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Eating Around Baltimore’s Little Italy: A Food Tour

Our editor's recommendations on where to eat in and around Baltimore's Little Italy, including Italian, Southern and Mexican plus breweries, desserts and lunch stops.

Since it was founded in 1849, Little Italy continues to be a hub of international culture and a gathering place for Baltimore’s Italian population. But at the crossroads of zones like the Inner Harbor, Harbor East and historic Fells Point, the area sees other influences too. While High Street bustles with many of the city’s prime trattorias, a variety of restaurants in and around the area also defines the ’hood.

Here’s where to go in Little Italy if you’re looking for;


When Gioacchino Vaccaro opened his pastry shop in the heart of Little Italy in 1956, he filled a cannoli-and-rum cake void that Baltimoreans didn’t know existed. Today the family at Vaccaro’s, led by son Nick, continues the Italian traditions of fresh biscotti, tiramisu, cassata cake (cannoli cream and almonds), gelato and cannoli shells at the flagship and at other locations in Belair, Canton and Hunt Valley.

Family-owned Vaccaro's anchors Baltimore's Little Italy
Family-owned Vaccaro's anchors Little Italy. (©Kerri Pinchuk)

Local Pours

Once the home of Gunther and National breweries, Baltimore is known for its role in the history of beer. Today, inventive brewers revive the brewing culture and craft beer reigns. Although Heavy Seas Beer brews about 8 miles outside the city, its Little Italy outpost Heavy Seas Alehouse serves pints and Loose Cannon IPA-spiked dishes in the old Holland Tack Factory.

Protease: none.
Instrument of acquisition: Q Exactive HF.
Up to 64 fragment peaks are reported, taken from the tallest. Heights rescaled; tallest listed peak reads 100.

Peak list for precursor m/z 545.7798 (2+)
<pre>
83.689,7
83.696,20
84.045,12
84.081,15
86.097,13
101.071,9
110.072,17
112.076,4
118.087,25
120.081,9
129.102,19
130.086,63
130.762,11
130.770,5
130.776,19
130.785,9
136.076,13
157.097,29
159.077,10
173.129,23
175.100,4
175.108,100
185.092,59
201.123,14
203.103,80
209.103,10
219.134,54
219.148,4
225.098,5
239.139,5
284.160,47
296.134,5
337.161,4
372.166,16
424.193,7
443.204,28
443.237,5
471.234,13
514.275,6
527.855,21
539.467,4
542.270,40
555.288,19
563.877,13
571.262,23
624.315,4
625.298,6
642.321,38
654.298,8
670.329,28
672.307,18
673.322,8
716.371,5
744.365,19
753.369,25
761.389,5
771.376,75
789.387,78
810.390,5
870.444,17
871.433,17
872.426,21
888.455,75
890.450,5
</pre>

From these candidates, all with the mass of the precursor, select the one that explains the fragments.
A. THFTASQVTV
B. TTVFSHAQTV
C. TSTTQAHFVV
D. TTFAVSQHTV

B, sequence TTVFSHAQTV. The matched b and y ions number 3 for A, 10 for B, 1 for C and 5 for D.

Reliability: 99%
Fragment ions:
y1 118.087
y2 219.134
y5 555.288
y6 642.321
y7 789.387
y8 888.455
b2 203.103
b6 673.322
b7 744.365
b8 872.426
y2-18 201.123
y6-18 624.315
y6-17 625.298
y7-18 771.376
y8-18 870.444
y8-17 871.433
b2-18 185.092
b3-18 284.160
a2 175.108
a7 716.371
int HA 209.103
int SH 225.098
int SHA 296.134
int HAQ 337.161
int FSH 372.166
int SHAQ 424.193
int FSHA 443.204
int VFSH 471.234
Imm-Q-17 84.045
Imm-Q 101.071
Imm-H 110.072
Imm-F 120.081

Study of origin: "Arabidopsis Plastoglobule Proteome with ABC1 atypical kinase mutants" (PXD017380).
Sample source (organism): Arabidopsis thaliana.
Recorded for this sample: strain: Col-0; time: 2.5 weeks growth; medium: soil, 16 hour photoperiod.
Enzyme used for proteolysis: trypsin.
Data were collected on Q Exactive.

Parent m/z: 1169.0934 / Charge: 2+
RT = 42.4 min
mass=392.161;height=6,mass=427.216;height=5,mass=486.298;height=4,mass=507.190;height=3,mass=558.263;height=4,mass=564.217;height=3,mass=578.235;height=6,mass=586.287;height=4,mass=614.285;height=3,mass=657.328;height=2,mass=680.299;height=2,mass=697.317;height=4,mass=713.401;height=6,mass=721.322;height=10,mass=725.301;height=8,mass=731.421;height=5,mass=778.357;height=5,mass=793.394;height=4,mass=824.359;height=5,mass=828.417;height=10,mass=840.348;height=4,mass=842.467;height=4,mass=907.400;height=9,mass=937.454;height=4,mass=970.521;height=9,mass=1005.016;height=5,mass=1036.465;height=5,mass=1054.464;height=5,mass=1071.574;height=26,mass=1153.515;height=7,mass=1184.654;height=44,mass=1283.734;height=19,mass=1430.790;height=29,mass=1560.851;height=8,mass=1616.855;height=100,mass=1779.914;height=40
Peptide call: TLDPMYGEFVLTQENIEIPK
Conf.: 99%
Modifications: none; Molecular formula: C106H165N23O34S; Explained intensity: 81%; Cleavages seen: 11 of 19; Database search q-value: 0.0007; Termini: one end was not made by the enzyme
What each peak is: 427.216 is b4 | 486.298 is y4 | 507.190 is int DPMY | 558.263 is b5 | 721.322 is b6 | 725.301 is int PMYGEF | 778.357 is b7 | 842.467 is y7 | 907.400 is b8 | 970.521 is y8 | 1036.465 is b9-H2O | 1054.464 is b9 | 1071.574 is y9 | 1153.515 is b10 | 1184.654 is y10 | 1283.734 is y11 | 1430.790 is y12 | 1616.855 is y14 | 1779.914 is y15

heavy seas
Behind the bar at Heavy Seas (Courtesy Heavy Seas Beer)

Happy Hours

Chef Nino Germano at La Scala takes a new approach to the area's traditional Italian plates with his “Mexitalian” happy hour menu (4:30 to 7 p.m. weekdays, 3-8 p.m. Sundays). The $6 specials include "Italian quesadillas" (gorgonzola and prosciutto) and Mexican flatbreads as well as classic antipasti like calamari and caprese salad. After recent renovations, La Scala has Baltimore’s first indoor bocce court.


Power Lunch

Bagby Restaurant Group’s own Cunningham Farms in Cockeysville, Maryland, supplies its three neighboring eateries set between Little Italy and Harbor East. Bagby Pizza Co. serves brick-oven pies like simple tomato and basil or inventive duck confit and pear, all topped with farm-fresh ingredients. Steps from the pizza parlor via the shared courtyard, upscale bistro Ten Ten offers a sandwich-heavy lunch menu with options like the house-made corned beef reuben plus hearty shareables (deviled eggs, short rib mac and cheese). At dinner, "land and sea" options include the pork ragout or seared rockfish with root vegetable ratatouille.

bagby pizza
Ingredients on Bagby Pizza pies come from a nearby farm. (Courtesy Bagby Restaurant Group)

Fun ‘n’ Games

Mustang Alley’s ups the beloved Baltimore pastime, duckpin bowling, with indigo lighting, cocktails and crab cakes in a former factory. Players aim grapefruit-size balls at squat pins that “fly” mallard-like through the air, a game said to have been invented by two Orioles teammates at the turn of the 20th century. Eight 10-pin lanes are also available for the more traditional set.

Brooke Sabin and Kerri Pinchuk also contributed to this story.